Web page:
One of the most common questions customers ask us is, where can they legally drive their mobility scooter? There is so much misunderstanding on this topic that mobility scooter owners are often just as concerned that they are breaking rules as able bodied members of the public who are often quick to criticise and complain. So today we’ll put everybody straight and answer the most common questions about mobility scooters.
Are Mobility Scooters Allowed on Pavements?
Yes! Mobility scooters are separated into 2 classes by the government. Class 2 mobility scooters are pavements scooters. The only rule is that a pavement scooter must not travel faster than 4 mph. Other than that, they have as much right to use pavements as pedestrians.
- ‘class 2 invalid carriages’ – these cannot be used on the road (except where there is not a pavement) and have a maximum speed of 4 mph
- ‘class 3 invalid carriages’ – these can be used on the road, and have a maximum speed of 4 mph off the road, and 8 mph on the road
Are Mobility Scooters Allowed on Roads?
Yes! Some mobility scooters are allowed on the road – these are class 3 road legal scooters. These scooters can have a top speed of 8 mph – any scooter that can go faster is deemed illegal. Road scooters must have lights, reflectors, indicators and hazard warning lights. They must also have efficient braking systems, a horn and rear view mirror. If your road scooter does not have all the required features in good working order, you may be stopped by the police.
Owners must register them and insure them. A driving licence is not required, but it is advisable for anybody who has not drive a car to get some training. There are several road safety courses around the country, some are run by independent groups and some by insurance companies. Some police centres offer free training sessions, and the Road Safety knowledge Centre provides a directory of training courses. The minimum age to ride a mobility scooter on the road is 14.
Can Mobility Scooters Go on Dual Carriageways?
Yes! This is the biggest surprise to both scooter users and car owners. Class 3 mobility scooters can be driven on a dual carriageway, but the must have an active flashing amber light. However, it is highly advisable not to drive on a dual carriageway with a speed limit of over 50 mph. You cannot go on a motorway.
Can Road Mobility Scooters Go On The Pavement?
Yes! Road legal scooters are also allowed on pavements, but they must not be driven faster than 4 mph. All road scooters must come with pavement speed limiters to prevent riders accidentally going too fast and breaking the speed limit. They must not be parked on pavements where they cause an obstruction.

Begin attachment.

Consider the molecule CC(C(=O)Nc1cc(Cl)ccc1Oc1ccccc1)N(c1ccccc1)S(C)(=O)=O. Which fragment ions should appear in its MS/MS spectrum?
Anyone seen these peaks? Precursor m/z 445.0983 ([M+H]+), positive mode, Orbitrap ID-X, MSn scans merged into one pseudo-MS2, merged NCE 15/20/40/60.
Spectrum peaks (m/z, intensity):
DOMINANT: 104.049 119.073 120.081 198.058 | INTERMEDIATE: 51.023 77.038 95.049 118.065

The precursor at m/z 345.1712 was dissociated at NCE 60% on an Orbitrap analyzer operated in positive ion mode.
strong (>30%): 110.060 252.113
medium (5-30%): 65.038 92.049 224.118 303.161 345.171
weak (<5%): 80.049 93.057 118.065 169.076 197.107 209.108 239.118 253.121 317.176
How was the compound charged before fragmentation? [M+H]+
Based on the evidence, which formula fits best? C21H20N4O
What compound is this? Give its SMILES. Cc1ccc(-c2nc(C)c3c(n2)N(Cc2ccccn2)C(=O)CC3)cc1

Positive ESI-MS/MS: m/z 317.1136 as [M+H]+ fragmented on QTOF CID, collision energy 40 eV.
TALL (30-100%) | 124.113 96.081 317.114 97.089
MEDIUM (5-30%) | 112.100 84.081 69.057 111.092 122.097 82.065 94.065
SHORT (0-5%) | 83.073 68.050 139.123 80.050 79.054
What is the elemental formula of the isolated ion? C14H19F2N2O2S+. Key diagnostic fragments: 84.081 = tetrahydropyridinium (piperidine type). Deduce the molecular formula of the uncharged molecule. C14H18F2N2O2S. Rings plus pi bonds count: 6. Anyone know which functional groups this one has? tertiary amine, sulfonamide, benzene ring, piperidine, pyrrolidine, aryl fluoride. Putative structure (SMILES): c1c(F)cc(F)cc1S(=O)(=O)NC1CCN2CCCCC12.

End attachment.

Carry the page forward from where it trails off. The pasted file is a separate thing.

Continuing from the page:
Can Scooters Ride on Cycle Lanes or Bus Lanes?
Scooters must not be driven on cycle lanes or bus lanes – you must ride on the main part of the road, or the pavement.
Are Mobility Scooters Allowed in Shops?
Yes! By law all public buildings must have disabled access, and this includes access for mobility scooters. However, if you have a large, all-terrain vehicle you may struggle to navigate around some shops as the access is usually designed for wheelchairs and smaller pavement mobility scooters. Obviously if you do enter a shop, you must continue at pedestrian speed of no more than 4 mph – people tend to walk slower in shops, so it is best to go no faster than 3 mph. If you plan to use a mobility scooter for shopping it is advisable to use a smaller folding scooter or compact pavement scooter, as they will be easier to ride around shops. Come along to one of our mobility shops and test out the different scooters before buying.
Are Mobility Scooters Allowed on Buses?
The Confederation of Passenger Transport (CPT) sets out a code of practice for using mobility scooters on buses. If you wish to take your scooter on a bus you will be asked to complete a training session in boarding and exiting buses safely, and if you pass the training you will be given a permit that allows travel on buses that have signed up to the Code. Not all bus companies are currently signed up though, and some may have their own rules, so always ask first. London buses do not allow mobility scooters, but they do allow powerchairs (electric wheelchairs) as these fit within the disabled travellers allocated spaces.
Trains, like buses, vary in their rules. Some will allow small scooters to be parked in the wheelchair / disabled areas on trains, but many trains do not have these facilities and the only practical option is often to take a folding scooter that can be stored in the luggage area while you take a seat. If you are likely to be travelling by train often then an electric scooter might be the best option. National Rail provide details for all their lines on the maximum size of scooters.
If you have any questions feel free to call our sales team or chat to our mobility experts in one of our showrooms.